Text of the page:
Map of streets in an identity crisis

Straat Ahead?: Rips points out that the streets of Leuven often find themselves in an identity crisis.

The key to the theory is that identity judgments depend on a double comparison. A later object is identical to an earlier one if it is close enough to be a contender and also closer than the rest of its close-enough competitors. Blok, Newman, and I were able to fit a quantitative version of this double-comparison process to the results of experiments in which participants read stories about object transformations and then made judgments about whether the outcome was identical to the original. For example, one experiment described an iceberg that split into two pieces (the size of the pieces varied across trials), and participants determined which of the two pieces (if either) was the original.

Does the same idea apply to spatial identity for streets and other routes? The names of streets are partly at the whim of the city government, which can re-christen Vlieberghstraat as Van Belstraat if it sees fit to honor a painter over a legal scholar. And although there may be a causal connection between a street and its extension in the street’s planning or construction, the trunk of a street doesn’t currently “cause” its branches. Nevertheless, the same sort of double comparison that we applied to more typical objects might also work with streets. Suppose you’re walking through Leuven at night following Meunierstraat and want to stay on the same street to find your destination. If you come to the intersection and can’t read the street signs, which branch do you choose? You might first decide whether any of the branches are close enough to dead ahead to qualify as Meunierstraat. If more than one are close enough, you then need to select among the winners. This means that a branch can be disqualified as the continuation in two ways: if it’s not close enough (for example, not near enough to dead ahead) and if it’s dominated by a better competitor.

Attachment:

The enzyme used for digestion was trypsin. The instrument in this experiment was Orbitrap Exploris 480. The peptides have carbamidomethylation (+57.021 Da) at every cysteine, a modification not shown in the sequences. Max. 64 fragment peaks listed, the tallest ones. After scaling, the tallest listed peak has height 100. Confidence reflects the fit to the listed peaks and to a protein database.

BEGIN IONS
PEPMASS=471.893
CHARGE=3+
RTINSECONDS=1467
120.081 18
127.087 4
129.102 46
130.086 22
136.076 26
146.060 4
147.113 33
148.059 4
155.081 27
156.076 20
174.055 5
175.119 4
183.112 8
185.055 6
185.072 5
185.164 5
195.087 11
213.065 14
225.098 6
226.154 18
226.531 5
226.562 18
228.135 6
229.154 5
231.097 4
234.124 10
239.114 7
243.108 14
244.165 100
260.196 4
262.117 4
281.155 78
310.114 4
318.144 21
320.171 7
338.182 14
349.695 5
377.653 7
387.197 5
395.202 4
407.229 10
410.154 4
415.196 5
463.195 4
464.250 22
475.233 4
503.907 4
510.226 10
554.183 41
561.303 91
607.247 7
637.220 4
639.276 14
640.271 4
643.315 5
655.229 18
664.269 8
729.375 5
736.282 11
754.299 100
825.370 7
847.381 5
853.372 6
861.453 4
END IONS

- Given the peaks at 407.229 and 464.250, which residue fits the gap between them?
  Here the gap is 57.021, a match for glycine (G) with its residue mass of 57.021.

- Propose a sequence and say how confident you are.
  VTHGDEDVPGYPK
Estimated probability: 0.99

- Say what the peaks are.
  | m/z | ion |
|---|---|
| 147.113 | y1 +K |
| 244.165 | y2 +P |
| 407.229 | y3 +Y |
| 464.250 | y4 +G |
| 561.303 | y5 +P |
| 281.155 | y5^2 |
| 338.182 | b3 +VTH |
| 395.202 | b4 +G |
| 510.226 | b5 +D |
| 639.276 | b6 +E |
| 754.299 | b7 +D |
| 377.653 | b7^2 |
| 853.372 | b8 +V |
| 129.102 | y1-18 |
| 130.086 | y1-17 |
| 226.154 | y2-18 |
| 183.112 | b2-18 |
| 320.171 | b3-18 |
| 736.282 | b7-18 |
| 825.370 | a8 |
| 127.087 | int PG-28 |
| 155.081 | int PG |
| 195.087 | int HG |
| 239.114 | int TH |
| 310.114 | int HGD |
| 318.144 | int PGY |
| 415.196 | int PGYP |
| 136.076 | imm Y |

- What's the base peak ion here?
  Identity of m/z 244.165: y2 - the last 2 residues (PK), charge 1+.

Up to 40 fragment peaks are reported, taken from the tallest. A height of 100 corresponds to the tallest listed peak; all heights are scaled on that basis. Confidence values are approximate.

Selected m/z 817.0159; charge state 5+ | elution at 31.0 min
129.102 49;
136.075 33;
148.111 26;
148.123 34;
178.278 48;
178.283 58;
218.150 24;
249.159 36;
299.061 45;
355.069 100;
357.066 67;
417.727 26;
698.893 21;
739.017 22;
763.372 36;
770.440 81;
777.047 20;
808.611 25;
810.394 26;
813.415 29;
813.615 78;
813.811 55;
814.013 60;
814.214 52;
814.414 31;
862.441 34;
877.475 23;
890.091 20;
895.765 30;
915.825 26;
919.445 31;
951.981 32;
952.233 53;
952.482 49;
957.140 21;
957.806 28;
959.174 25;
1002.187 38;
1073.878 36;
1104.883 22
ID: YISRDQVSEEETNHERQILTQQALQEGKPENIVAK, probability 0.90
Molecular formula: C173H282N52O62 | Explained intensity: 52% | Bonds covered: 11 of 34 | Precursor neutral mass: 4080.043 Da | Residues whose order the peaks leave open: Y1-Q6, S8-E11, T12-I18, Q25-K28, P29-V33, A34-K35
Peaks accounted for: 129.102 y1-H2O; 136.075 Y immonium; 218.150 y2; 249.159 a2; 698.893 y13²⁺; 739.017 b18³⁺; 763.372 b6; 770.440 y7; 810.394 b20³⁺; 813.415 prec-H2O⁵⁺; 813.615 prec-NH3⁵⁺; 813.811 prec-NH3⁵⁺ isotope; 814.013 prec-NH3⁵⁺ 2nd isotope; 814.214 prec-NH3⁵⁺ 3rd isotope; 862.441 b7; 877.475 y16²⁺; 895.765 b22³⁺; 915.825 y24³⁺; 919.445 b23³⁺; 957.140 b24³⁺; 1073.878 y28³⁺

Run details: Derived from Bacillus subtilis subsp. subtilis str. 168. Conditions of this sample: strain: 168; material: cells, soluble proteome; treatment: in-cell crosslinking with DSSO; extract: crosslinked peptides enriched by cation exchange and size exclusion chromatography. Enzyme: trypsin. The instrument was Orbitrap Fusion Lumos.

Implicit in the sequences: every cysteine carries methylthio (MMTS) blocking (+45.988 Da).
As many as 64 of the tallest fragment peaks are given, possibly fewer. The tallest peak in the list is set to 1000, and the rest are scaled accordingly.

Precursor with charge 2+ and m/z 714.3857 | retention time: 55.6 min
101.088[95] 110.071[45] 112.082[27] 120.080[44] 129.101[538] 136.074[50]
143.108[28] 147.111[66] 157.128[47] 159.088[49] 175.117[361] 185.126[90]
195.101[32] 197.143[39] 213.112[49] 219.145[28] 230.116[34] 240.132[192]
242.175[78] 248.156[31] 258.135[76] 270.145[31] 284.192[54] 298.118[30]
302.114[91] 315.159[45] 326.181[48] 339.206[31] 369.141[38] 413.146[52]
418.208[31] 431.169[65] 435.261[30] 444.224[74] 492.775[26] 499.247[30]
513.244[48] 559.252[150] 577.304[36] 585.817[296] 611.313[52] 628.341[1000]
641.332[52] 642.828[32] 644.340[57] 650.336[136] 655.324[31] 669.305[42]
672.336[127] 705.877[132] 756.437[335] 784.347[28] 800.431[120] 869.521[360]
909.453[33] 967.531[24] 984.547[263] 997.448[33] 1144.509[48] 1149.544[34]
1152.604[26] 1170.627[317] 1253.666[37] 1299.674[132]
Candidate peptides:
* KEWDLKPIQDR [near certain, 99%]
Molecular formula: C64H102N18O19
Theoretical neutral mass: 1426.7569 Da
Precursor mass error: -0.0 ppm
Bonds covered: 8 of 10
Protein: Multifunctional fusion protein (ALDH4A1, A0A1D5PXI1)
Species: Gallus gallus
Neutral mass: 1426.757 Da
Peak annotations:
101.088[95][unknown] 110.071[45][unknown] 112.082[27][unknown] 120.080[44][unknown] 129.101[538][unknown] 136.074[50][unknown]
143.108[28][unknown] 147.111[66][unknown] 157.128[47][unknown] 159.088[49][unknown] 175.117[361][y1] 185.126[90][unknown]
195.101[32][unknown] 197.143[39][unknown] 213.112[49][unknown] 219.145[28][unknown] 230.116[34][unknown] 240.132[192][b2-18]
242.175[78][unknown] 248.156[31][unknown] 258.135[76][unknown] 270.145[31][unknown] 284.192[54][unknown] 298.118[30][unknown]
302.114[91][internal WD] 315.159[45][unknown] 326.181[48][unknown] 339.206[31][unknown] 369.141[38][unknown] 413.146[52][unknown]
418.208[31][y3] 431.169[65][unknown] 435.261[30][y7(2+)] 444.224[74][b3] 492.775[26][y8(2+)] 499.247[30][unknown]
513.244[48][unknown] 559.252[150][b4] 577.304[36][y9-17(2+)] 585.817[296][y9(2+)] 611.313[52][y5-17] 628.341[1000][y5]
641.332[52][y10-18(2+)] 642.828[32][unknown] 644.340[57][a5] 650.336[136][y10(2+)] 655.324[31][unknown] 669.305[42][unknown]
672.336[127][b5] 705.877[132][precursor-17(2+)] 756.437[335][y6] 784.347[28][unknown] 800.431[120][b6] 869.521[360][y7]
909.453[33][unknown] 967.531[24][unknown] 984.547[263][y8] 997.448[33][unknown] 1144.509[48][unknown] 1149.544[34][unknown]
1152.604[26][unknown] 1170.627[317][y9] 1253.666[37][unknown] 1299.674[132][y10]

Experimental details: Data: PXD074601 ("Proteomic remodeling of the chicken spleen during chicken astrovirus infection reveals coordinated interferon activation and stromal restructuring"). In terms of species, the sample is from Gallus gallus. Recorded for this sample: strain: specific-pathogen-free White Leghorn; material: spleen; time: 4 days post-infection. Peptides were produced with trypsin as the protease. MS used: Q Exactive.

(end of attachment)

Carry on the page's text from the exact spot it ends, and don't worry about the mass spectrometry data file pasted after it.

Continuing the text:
To find out about this, Blok, Newman, and I conducted a lab version of the street identity task in which participants saw Y-shaped diagrams that we described as maps of routes (streets or rivers). The angles and widths of the branches (top spokes of the Y) varied across trials, and we asked participants to decide whether the left-most branch, the right-most branch, or neither branch was the continuation of the trunk (bottom spoke). The results of the study produced both effects that the model predicted: a minimum effect due to the closer of the two branches and a difference effect due to the separation between them.

I finally received my identity card—formally, my Certificate of Inscription in the Aliens Register—a few weeks before I left Belgium. By then I had also learned to find my way around the city without too many wrong turns, mostly by studying maps of the town like the one shown here. Identity cards and maps, though, are just the records of complicated threads of individuals. What the work in Leuven brought home—and what I brought home with me—is the thought that, despite a lot of cognitive research on exemplar theories and an enormous amount of research on recognition, we know hardly anything about the recognition of exemplars. Gregory Murphy and Douglas Medin famously pointed out that there must be cognitive glue that unites objects into the categories to which they belong. Much the same must be true of the individual objects themselves. Something must glue the discrete glimpses we have of these things into the individuals of which they are part. For typical natural objects and artifacts the cognitive glue is likely to be causality, as Blok, Newman, and I argue. Other sorts of objects, such as conscious creatures like us or winding streets of medieval cities, may use other types of identity glue, but there may be a process—a form of historical comparison—that unites these ways of uniting things.

For more on this topic:

  • Blok, S., Newman, G., & Rips, L. J. (2005). Individuals and their concepts. In W-k. Ahn, R. L. Goldstone, B. C. Love, A. B. Markman, & P. Wolff (Eds.), Categorization inside and outside the lab (pp. 127-149). Washington, D.C.: American Psychological Association.
  • Murphy, G. L., & Medin, D. L. (1985). The role of theories in conceptual coherence. Psychological Review, 92, 289-316.
  • Nozick, R. (1981). Philosophical explanations. Cambridge, MA: Harvard University Press.
  • Rips, L. J., Blok, S., & Newman, G. (in press). Tracing the identity of objects. Psychological Review. Washington, D.C.: American Psychological Association.